Heating and Cooling Lesson Plans

Winter is a perfect time to teach lessons about heating and cooling. Even if your students are just learning basic scientific concepts, heating and cooling lessons are a fun way to make science engaging. Try this lesson activity to teach students about Arctic and Antarctic wildlife and and entropy.

  1. Teach studens basic concepts of heating and cooling  by thinking about how energy is transferred from one object to another. Look at photos of animals in cold conditions, such as a polar bear in the Arctic, penguins in the Antarctic, and whales in frozen water. Ask students how these different animals stay warm. Polar bears have hollow fur that insulates them with air. Penguins create a warm layer with downy feathers and thick feathers. Whales (and most animals living in cold climates) have a thick layer of fat called blubber. All these strategies help them keep warmth around their bodies the way a jacket helps students keep a layer of warm air around their bodies.
  2. Have students look up the average temperatures for different areas where these three animals live and determine the coldest temperatures each animal might experience.
  3. Ask students which technique they think is the most effective—hollow fur, layers of feathers, or a layer of fat?
  4. Next, talk about what humans do to keep warm in cold temperatures and ask students for examples of what humans do. Some human techniques for staying warm are using clothing, using a heat source, or creating a wind-breaking structure.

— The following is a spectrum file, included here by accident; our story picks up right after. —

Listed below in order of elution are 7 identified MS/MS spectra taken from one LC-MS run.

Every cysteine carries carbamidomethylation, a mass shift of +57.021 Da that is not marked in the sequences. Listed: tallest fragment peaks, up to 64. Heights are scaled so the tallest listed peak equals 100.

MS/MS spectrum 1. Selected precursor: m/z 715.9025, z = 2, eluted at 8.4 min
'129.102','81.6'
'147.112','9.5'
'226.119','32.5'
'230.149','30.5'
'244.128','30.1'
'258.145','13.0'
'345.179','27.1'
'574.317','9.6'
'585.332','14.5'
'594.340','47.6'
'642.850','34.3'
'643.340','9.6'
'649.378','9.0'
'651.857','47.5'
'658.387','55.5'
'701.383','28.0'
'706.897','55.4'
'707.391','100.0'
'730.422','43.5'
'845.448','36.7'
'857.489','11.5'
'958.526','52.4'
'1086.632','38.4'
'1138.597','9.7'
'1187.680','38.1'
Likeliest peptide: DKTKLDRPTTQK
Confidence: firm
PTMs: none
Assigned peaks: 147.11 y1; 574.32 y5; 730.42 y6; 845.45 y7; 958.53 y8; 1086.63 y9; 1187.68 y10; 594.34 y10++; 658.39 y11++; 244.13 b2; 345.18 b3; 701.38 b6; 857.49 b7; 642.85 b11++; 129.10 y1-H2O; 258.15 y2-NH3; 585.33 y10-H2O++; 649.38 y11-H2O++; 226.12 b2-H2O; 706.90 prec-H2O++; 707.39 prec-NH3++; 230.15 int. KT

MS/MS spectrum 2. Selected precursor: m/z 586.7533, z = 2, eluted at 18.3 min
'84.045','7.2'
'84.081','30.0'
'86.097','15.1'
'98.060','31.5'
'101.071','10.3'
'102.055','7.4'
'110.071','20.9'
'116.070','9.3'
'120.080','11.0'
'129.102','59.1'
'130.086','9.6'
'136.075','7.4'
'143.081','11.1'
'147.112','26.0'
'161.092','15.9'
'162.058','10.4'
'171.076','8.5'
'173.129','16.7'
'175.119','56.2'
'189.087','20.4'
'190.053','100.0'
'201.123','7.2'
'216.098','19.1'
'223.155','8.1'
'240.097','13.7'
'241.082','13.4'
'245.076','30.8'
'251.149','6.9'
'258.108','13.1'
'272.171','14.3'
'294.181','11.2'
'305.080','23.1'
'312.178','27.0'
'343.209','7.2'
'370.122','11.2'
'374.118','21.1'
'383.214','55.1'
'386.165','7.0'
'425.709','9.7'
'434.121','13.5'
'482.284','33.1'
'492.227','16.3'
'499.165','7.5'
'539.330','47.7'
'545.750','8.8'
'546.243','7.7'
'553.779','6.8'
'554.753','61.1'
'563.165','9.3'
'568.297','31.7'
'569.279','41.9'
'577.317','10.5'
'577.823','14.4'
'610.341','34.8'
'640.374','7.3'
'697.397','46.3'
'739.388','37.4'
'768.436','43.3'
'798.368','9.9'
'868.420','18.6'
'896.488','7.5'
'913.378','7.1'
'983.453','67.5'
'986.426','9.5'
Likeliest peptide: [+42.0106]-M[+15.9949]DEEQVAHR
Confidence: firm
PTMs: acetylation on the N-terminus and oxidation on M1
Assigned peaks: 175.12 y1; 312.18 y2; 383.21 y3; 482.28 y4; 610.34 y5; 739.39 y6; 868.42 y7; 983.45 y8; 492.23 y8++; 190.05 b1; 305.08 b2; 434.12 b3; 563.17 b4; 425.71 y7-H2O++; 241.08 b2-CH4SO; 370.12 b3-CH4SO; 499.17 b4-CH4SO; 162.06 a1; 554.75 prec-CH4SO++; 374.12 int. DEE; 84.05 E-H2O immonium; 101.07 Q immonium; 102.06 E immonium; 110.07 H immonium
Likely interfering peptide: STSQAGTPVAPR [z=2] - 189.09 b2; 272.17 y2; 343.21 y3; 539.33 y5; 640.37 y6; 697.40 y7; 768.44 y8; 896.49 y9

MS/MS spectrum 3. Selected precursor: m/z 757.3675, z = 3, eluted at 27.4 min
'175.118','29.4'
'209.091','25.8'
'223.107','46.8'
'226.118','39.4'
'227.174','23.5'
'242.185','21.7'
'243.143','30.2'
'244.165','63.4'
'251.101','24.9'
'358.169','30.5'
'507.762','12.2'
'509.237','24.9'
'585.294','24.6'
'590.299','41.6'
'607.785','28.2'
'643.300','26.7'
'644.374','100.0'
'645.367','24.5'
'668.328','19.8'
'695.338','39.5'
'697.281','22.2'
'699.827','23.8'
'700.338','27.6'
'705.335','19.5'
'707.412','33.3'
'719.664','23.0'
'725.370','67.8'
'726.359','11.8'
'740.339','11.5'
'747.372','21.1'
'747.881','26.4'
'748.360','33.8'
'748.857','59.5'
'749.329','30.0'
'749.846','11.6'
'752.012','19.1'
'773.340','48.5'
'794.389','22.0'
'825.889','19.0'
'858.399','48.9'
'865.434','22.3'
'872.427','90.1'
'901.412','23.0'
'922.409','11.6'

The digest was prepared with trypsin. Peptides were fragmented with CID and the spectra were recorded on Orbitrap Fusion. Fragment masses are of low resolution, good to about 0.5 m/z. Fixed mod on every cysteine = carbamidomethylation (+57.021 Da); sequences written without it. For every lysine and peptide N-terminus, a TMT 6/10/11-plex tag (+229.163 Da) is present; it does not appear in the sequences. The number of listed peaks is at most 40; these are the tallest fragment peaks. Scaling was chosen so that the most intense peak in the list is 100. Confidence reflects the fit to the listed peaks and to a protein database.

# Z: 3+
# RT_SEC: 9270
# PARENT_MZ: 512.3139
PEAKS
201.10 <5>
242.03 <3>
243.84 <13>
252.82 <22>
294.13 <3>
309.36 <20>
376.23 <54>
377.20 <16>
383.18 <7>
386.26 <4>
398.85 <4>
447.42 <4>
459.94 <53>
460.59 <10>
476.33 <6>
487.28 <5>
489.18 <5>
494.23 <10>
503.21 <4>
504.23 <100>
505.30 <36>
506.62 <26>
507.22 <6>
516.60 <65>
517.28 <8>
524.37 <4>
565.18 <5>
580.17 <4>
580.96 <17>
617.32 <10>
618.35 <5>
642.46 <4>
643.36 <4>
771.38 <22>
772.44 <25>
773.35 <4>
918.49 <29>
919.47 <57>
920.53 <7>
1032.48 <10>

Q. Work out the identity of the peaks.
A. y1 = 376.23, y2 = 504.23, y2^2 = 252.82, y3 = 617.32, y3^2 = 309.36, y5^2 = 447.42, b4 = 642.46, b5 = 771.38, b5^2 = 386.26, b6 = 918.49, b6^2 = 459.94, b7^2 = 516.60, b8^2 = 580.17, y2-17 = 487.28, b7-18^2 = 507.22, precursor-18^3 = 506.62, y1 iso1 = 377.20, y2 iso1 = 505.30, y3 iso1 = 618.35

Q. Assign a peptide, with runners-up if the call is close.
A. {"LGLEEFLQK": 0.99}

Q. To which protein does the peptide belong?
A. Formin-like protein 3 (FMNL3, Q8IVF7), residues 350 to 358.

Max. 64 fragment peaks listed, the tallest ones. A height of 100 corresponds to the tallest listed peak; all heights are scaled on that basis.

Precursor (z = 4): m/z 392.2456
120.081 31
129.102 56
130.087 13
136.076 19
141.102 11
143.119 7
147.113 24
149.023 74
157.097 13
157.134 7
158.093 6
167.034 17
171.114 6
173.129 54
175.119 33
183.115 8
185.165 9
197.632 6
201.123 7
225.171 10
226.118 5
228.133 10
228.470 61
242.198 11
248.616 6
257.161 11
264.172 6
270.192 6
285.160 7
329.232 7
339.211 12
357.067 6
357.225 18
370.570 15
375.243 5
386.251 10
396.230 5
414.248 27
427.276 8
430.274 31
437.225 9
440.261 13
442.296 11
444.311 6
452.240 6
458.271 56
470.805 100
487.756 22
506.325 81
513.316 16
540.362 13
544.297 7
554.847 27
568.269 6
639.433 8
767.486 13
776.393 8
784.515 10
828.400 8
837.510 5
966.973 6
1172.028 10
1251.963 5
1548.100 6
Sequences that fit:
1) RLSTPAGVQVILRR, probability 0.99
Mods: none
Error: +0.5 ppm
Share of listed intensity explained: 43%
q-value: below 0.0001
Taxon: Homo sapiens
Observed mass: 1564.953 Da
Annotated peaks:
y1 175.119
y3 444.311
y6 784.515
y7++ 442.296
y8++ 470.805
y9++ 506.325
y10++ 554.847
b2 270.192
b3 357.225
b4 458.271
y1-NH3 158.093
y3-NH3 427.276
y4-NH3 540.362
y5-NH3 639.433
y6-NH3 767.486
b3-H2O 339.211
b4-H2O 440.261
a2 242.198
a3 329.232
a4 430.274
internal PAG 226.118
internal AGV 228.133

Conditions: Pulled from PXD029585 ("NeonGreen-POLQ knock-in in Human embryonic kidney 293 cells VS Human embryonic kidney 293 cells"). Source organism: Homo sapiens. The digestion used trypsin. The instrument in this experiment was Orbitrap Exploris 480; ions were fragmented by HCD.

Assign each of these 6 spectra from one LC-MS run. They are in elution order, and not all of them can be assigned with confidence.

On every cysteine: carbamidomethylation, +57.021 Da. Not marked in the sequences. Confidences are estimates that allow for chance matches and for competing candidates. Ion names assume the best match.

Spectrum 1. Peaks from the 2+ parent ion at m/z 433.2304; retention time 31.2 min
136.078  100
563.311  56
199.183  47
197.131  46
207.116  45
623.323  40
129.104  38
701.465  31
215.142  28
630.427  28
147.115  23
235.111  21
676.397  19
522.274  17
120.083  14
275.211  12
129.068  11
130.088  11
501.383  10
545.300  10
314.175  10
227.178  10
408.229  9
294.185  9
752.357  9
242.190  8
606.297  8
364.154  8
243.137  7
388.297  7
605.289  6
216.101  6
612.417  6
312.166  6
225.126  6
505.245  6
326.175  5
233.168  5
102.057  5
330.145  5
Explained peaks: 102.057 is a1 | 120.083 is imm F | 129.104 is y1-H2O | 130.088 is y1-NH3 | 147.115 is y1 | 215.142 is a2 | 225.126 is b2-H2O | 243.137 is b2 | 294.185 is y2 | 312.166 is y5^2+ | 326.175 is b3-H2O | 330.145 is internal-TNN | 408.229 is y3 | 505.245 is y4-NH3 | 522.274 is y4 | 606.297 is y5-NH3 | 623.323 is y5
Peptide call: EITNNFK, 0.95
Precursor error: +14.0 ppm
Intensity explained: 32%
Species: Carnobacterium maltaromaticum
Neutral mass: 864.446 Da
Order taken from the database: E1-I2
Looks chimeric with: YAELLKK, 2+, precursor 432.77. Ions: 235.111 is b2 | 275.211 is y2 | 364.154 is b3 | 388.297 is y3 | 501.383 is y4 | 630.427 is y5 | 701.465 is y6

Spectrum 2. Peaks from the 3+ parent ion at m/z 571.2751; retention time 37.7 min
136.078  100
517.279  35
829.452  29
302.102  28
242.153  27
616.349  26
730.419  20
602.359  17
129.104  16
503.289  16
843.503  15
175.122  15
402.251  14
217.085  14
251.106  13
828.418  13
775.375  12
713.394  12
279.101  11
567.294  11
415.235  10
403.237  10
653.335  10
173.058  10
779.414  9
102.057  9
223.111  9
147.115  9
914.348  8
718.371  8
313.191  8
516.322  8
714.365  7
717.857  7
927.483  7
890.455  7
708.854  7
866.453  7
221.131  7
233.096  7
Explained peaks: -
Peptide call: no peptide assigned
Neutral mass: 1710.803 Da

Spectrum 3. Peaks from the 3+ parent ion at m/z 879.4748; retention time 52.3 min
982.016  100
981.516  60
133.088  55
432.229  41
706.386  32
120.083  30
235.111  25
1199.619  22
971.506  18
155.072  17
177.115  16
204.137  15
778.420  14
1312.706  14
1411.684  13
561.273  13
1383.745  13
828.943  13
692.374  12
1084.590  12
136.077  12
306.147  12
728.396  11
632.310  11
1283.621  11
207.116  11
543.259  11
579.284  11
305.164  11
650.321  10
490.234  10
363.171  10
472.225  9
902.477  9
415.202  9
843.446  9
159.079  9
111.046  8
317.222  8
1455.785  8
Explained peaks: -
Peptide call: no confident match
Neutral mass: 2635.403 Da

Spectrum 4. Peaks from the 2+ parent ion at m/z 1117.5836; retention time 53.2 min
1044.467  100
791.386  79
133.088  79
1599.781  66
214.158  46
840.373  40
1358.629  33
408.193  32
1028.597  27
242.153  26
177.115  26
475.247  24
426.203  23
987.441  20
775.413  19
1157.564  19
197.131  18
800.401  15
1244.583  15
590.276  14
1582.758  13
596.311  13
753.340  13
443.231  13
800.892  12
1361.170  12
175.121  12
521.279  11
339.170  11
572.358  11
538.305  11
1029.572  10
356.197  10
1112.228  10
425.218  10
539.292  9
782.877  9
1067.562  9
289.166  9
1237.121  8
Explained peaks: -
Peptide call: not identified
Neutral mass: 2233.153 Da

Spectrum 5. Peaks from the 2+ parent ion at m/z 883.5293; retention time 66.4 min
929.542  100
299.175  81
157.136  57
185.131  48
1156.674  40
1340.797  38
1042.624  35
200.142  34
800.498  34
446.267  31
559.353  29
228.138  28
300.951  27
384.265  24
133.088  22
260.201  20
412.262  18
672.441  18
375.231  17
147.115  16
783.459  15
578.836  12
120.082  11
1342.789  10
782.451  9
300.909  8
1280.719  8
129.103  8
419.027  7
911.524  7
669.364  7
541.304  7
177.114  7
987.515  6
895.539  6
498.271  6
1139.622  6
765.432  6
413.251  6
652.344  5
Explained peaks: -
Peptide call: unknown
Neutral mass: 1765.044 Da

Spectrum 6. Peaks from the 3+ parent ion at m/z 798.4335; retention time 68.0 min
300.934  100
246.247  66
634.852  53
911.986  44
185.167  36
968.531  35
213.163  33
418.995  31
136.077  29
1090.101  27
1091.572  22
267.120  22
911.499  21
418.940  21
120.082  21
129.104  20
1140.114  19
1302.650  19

5. Tell students that they are going to travel to the Antarctic and need to prepare for the cold temperatures. Divide the class into teams and tell your students the object of the experiment is to keep one team member’s hand warm in a bucket of ice water. Set out supplies for teams to use, including bubble wrap (to represent hollow fur); feathers; shortening (for whale fat); fabrics like cotton, wool, and fleece; and plastic bags. Tell students that they need to keep the team member’s hand dry and at 50 degrees after two minutes of submersion in the ice water. They can use any and all the materials to create an insulating device for their team.
  6. Students will prepare their insulating contraptions and prepare the team member’s hand for the test. When all teams are ready, place a thermometer in the contraption with the team member’s hand.
  7. Place the team member’s hand in a bucket of ice water for two minutes and watch the thermometer. After two minutes, check the thermometer and write down the temperature on the board of each team. The team with the highest temperature wins.
  8. Have the winning team explain how they built their insulation and why they think it worked best.

Students will learn in this activity that different combinations of trapped air, fat, and fabrics work better than others and that insulation prevents the transfer of heat from the team member’s hand to the cold water. They’ll also get a good chance to practice problem solving and experimental design.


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